BRIDGEVIEW, ILL. – The Chicago Fire showed a more complete game than they have most of the season, but it was the play of second-year midfielder Matt Polster that helped Chicago to a draw, despite suffering an own goal early in a 2-2 match against New York Red Bulls Sunday night at Toyota Park.
Polster, who has been one of the bright spots in the midfield for Chicago this season, made an uncharacteristic error in the 17th minute, when a Mike Grella cross fell in the box that both he and goalkeeper Sean Johnson were late reacting to. Johnson came out on the play, but Polster’s sliding attempted clearance deflected into the goal to give the Red Bulls the early lead.
“I didn’t hear anything, and I should’ve just cleared it myself,” Polster said. “Sometimes you have to just take it into your own hands and do it. I second guessed myself and that’s on me.”
Despite Polster’s blunder, the Fire came together and pushed the game as the half wore on. After a David Accam goal in the 35th minute, Polster redeemed himself with his first MLS goal at the end of the half, a diving header past New York goalkeeper Luis Robles that gave Chicago the lead.
“David made a big switch, and I realized that everyone shifted over, so I just went back post and [John] Goossens played a good ball in and I headed it home," Polster said.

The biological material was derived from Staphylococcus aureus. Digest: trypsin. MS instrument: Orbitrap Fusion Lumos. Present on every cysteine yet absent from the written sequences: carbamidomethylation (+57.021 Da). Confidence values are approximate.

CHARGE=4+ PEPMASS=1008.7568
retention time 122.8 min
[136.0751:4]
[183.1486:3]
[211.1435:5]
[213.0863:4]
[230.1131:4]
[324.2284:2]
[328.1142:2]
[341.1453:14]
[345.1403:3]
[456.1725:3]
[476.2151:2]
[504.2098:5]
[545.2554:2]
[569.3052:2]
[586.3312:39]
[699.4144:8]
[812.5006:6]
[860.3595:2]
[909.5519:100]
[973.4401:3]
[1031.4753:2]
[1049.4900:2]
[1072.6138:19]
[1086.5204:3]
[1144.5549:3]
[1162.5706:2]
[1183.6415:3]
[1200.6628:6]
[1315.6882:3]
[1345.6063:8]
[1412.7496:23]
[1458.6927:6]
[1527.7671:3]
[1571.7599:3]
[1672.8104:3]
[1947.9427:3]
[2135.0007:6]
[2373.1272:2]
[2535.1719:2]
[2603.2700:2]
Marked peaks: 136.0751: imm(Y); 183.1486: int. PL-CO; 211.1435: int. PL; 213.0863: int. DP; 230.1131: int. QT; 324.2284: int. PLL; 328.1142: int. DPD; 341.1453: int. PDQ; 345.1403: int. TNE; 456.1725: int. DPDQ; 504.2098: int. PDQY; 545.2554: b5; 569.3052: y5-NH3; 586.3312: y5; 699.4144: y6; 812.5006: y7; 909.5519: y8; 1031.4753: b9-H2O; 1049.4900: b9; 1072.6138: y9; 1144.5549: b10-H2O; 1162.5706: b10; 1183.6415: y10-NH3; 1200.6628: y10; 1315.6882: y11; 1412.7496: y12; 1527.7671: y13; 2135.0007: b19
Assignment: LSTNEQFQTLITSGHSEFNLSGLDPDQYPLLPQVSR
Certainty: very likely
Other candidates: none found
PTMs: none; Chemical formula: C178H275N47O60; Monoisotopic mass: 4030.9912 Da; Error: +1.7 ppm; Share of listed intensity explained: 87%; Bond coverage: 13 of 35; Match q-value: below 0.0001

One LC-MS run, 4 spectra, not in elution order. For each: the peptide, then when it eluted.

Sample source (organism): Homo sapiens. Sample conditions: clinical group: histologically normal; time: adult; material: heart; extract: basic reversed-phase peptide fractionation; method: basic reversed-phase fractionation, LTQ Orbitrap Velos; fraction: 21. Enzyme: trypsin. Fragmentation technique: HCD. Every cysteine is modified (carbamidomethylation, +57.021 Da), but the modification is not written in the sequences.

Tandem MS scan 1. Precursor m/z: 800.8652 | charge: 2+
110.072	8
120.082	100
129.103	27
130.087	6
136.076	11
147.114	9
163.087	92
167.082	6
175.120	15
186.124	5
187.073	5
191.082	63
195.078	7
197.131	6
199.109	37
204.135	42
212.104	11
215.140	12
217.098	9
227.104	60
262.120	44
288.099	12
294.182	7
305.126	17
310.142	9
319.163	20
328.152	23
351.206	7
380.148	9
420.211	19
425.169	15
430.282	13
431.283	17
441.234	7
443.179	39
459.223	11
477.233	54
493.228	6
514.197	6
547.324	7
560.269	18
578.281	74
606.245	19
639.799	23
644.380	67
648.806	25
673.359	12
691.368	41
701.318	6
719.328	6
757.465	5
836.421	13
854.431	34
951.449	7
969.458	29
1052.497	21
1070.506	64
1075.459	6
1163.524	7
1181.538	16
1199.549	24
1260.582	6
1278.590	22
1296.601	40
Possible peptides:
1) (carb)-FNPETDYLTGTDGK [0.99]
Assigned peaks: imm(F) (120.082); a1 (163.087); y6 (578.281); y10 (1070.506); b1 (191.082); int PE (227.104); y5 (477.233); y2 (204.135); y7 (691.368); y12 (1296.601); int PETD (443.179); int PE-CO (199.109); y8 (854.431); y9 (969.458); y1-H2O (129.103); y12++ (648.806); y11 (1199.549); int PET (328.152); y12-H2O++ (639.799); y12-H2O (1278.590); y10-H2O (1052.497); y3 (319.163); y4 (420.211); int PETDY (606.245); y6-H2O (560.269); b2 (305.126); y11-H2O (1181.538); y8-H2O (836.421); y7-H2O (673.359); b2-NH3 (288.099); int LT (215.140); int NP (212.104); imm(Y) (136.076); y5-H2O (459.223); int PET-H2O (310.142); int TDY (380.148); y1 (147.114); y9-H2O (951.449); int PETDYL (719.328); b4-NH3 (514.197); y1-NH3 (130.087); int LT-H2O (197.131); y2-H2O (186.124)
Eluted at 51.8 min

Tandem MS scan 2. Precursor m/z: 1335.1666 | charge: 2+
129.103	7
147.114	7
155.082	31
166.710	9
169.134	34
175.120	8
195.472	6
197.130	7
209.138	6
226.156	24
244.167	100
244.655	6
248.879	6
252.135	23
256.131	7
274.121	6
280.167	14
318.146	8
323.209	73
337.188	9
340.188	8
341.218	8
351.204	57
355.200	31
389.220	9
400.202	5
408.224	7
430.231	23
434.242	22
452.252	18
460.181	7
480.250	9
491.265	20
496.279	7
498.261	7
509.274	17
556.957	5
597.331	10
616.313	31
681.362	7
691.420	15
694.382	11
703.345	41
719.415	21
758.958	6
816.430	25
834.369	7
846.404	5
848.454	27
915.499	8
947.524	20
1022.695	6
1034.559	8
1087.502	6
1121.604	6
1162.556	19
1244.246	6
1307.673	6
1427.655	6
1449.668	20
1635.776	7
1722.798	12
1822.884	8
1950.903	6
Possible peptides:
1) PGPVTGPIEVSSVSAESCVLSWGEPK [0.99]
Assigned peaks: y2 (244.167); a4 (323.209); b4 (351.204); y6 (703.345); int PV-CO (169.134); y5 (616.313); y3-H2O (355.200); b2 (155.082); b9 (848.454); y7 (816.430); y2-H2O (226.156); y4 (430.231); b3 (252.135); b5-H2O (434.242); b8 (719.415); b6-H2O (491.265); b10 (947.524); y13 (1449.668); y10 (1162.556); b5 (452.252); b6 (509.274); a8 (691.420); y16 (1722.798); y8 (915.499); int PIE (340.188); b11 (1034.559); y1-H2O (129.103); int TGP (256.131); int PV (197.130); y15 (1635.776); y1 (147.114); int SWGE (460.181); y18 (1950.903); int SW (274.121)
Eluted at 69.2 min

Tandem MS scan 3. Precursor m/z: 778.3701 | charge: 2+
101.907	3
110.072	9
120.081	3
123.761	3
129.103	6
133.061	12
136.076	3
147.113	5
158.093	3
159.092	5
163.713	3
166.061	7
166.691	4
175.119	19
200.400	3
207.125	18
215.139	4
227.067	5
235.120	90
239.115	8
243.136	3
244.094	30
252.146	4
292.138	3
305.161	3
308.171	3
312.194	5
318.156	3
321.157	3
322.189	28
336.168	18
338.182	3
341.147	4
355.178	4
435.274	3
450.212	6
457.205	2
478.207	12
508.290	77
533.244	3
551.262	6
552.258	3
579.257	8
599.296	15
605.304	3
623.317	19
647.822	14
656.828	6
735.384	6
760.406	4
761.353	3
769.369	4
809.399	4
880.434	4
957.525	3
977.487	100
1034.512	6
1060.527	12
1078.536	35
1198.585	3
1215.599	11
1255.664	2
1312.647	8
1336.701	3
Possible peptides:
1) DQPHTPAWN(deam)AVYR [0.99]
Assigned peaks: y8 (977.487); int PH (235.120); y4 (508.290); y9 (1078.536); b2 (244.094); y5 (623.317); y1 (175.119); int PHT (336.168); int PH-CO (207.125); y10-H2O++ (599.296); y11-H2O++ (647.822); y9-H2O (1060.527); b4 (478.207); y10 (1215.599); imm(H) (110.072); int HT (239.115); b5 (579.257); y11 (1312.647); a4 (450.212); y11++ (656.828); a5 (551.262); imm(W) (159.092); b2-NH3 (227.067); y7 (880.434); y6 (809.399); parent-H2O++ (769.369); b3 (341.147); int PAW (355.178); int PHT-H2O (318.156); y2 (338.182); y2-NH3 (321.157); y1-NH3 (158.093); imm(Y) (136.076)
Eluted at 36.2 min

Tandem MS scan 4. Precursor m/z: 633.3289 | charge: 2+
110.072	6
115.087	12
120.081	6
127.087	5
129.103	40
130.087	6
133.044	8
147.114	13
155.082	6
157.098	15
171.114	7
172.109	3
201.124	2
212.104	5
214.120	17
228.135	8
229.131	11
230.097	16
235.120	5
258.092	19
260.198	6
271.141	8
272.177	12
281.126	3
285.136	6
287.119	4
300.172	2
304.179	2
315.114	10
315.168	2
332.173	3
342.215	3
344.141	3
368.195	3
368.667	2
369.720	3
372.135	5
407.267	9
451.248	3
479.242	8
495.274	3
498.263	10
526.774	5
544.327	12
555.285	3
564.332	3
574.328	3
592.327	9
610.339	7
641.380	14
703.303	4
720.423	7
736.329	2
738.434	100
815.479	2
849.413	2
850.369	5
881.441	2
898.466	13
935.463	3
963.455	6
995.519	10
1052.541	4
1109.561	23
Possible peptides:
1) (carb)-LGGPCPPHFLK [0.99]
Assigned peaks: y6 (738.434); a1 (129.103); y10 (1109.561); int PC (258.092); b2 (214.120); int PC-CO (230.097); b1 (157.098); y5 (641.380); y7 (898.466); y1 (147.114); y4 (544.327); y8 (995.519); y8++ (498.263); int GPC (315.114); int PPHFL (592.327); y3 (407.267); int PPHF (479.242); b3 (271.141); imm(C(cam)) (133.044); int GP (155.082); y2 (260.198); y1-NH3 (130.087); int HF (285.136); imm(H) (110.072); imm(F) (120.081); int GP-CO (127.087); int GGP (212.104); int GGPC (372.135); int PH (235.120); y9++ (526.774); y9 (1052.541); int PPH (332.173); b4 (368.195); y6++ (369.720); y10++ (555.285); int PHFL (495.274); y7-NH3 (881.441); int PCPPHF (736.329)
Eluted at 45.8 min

Even though the Fire only held 33 percent of the possession, they were able to put more shots on frame than the Red Bulls. Their ability to put shots on target has been an issue, but New York showed their danger when Bradley Wright-Phillips scored a late equalizer with a volley off a Connor Lade cross, sending the Fire home with a point that felt like a loss in what continues to be a tough season in Chicago.
“After losing these two points for me, this is tougher than any other defeat. It’s very difficult for us after the response from the team. We have to get better,” Fire coach Veljko Paunovic said. “It’s still the same issue with conceding goals in the last minutes of the game where I think maturity and mentality comes into play. We did some things very well, but we have to learn how to win games.”